Datblygu might be the first name that comes to mind when discussing Welsh post-punk but Fflaps shouldn’t be too far behind. While the music is certainly playful, this isn’t the kind of cute pop music that was popular in the UK when they first started in 1987. There’s a certain disjointed, rowdy energy to these songs that brings to mind bands like Dog Faced Hermans, Stump, and Bogshed. While this trio from Bangor in North Wales stuck around for only a few years, they managed to put out three absolutely fantastic albums.

Llwybr Llaethog

This experimental electronic duo might have started in London—but their roots were firmly in Wales and so they decided from the get-go that all vocals would be in Welsh. This was 1985, a heady time not just in music but also in global, British, and specifically Welsh politics. Their sound has always straddled the line between genres and is heavily influenced by hip-hop, punk, dub, and reggae. Their particular combination of unique music, leftist politics, and Welsh culture is fascinating. The band is still active and now calls Cardiff home.

The New Generation

Bato Mato

This post-punk trio from Carmarthen in South West Wales is certainly one of the most exciting new bands to come out of the scene in years. The group’s mix of percussion-heavy indie rock and dreamy, multi-layered pop has the kind of mass appeal that doesn’t happen often, especially when it comes to something as niche as music in Welsh. The band just got off a short tour of the United States, their first time in that country, and have plans for much more, as long as it all remains in Cymraeg.

“We would really love to be able to do this on a bigger scale. It’s never happened before,” they say. “Other Welsh language bands such as Gorky’s or Super Furries or Catatonia turned to English as soon as they started to hit the big time. We don’t want to do that. We are very determined to make it through the medium of Welsh!”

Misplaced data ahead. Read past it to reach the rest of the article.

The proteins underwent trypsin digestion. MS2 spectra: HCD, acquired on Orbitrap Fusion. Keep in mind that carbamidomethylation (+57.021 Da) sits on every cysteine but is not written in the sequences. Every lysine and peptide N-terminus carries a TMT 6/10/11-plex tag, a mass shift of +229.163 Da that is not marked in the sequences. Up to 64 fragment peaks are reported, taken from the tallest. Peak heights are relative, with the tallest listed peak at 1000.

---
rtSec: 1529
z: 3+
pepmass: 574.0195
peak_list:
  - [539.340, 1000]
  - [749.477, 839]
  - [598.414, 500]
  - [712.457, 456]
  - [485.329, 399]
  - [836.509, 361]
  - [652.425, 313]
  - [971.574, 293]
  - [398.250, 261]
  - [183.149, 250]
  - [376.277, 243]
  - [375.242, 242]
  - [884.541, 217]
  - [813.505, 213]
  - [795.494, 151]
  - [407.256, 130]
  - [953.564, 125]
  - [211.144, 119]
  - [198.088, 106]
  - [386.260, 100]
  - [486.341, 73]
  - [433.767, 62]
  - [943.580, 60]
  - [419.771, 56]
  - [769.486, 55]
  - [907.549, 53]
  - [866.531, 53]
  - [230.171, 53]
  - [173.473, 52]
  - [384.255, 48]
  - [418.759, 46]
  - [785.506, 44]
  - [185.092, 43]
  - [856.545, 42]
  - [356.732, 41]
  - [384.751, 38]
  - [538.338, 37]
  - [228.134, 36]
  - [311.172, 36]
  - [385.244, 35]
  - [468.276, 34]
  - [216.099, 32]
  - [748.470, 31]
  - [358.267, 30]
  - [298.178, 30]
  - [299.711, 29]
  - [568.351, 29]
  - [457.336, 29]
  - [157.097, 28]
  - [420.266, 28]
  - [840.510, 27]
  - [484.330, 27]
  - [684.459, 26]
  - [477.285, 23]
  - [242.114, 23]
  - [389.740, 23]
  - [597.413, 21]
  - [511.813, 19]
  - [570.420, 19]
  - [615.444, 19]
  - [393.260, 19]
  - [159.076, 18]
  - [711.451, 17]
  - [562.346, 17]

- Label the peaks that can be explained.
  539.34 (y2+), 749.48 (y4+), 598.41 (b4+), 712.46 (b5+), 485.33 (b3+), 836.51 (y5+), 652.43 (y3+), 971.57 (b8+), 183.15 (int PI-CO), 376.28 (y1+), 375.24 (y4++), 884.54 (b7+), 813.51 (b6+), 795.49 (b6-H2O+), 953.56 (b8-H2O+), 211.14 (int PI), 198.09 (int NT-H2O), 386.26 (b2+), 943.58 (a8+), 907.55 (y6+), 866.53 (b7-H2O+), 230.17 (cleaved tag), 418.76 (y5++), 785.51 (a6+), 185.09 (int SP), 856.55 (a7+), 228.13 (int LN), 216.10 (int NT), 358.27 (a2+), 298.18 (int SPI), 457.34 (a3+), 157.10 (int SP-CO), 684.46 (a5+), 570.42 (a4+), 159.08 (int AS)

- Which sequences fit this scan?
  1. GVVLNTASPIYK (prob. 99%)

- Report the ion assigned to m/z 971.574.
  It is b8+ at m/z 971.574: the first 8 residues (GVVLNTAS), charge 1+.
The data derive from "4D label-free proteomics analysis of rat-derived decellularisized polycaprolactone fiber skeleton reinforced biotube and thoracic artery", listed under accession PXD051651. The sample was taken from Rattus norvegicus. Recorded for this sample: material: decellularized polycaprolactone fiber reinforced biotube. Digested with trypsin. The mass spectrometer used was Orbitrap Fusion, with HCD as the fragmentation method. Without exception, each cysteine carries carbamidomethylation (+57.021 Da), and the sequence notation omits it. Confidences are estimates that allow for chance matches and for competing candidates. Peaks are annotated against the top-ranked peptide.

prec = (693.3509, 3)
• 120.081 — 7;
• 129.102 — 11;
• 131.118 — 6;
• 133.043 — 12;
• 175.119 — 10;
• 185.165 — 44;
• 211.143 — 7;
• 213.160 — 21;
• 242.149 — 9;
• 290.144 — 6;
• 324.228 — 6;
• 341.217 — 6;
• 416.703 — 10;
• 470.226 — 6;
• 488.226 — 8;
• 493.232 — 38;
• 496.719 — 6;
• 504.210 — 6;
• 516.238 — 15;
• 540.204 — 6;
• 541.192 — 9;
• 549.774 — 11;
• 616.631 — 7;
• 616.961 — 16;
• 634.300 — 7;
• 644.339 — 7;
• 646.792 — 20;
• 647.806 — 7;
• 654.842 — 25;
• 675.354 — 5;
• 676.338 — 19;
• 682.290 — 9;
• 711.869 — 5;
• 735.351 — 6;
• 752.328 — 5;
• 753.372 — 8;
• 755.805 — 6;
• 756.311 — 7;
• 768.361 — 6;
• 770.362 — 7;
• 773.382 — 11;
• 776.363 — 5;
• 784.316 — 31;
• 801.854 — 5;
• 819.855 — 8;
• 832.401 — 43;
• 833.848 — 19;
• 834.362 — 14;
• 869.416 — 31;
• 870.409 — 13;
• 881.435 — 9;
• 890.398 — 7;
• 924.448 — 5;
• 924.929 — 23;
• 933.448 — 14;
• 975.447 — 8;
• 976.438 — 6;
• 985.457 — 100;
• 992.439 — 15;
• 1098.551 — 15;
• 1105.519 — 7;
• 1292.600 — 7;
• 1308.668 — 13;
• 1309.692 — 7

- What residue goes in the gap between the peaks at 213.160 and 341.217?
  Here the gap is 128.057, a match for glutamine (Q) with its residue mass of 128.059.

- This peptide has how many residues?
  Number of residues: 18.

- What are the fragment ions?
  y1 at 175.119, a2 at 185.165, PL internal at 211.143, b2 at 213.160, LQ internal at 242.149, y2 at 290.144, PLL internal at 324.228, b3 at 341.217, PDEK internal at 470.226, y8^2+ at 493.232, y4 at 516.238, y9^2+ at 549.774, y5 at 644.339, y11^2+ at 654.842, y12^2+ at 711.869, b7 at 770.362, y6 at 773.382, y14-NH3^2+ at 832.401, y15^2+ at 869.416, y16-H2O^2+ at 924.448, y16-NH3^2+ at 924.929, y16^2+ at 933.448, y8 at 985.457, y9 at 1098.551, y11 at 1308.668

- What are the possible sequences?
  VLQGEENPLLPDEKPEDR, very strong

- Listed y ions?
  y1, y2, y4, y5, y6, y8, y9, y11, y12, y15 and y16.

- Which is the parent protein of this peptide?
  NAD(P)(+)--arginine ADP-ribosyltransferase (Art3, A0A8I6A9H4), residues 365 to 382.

Breichiau Hir
Hir Oes I’r Cof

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Vinyl LP

Catchy and heartfelt emotive hardcore from Cardiff. The name translates to “long arms” and that somehow feels very fitting when listening to the music. That a group with three guitarists can make music that veers dramatically from delicate and pretty to absolutely pissed off and noisy speaks volumes not only to their talent but also their cohesion as a band.

Melin Melyn
Happy Gathering (extended edition)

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There’s a lot going on with Cardiff’s Melin Melyn (“yellow mill” in Welsh). The music is a wild mixture of psych, pop, surf, country, and the kind of melancholic but playful indie rock that Silver Jews did so well. The lyrics, in both Welsh and English, are always humorous and delivered with an audible wink and smile by frontman Gruff Glyn. Which is to say: even if you can’t understand the song, you’ll still very much be able to tell what’s going on. This is very creative, almost theatrical music that truly benefits from the array of instruments, voices, and languages at the band’s disposal.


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Compact Disc (CD)

By this point you might have figured out that there’s a certain heritage of pop-y but abrasive Welsh post-punk going back decades. Oblong very much taps into that. Their songs in both Welsh and English fit in just as well when thinking about the modern musical landscape as they would alongside Fflaps, Datblygu, The Lungs, Traddodiad Ofnus, and so many other Welsh bands from the ‘80s and ‘90s. While it seems like last year’s excellent Gre​̂​t EP might have been their last, let’s hope these Llanelli boys turn up in other bands very soon.

Tristwch Y Fenywod
Yn Fyw Yn Wharf Chambers 12fed Gorffenaf 2022

This feels like one of the most special bands currently performing in the Welsh music scene—even though they’re based in Leeds, more than 200 miles north. The music is beautiful and very, very gothic in a neoclassical kind of way—complete with zither. The songs, which are all in Welsh, are about magic, nature, and the relationship between the two. While lots of other bands touch on topics that are crucial to understanding what it means to be Welsh, Tristwch Y Fenywod is one of the only groups making music about the connection many Welsh people have with the land itself, a bond that goes back thousands of years.